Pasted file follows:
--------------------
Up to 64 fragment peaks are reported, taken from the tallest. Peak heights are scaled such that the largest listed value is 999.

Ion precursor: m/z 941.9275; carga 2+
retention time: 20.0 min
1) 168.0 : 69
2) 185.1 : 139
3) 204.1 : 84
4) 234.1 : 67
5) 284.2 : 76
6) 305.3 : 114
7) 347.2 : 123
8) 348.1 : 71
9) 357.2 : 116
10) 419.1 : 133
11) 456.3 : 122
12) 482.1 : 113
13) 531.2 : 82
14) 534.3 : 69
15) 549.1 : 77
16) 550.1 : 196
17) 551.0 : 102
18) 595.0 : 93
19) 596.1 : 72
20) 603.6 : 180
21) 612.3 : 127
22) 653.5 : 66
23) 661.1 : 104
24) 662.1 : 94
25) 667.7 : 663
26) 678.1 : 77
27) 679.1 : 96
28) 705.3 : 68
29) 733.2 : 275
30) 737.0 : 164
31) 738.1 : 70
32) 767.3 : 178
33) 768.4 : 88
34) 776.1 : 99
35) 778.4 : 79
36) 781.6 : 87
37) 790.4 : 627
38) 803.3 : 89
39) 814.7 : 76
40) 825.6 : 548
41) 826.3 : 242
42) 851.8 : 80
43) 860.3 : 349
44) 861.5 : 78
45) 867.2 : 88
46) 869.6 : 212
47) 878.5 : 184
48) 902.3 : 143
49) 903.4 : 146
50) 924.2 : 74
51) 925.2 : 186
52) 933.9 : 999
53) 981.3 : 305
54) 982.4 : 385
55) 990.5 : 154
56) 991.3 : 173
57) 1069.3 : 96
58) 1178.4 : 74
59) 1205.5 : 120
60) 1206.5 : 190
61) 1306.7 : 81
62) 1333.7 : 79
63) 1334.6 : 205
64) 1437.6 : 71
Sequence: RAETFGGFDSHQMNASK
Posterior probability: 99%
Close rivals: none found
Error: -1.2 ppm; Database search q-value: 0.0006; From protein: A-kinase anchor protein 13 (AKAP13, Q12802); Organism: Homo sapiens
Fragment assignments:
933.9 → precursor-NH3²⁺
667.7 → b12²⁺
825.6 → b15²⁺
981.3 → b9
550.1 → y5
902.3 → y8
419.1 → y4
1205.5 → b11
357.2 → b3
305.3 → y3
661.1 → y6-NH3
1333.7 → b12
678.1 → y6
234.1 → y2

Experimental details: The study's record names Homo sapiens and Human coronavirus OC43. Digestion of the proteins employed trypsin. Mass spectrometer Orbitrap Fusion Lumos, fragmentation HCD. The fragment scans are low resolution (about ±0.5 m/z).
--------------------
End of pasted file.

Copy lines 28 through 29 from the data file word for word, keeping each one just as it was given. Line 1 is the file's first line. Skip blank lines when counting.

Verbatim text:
25) 667.7 : 663
26) 678.1 : 77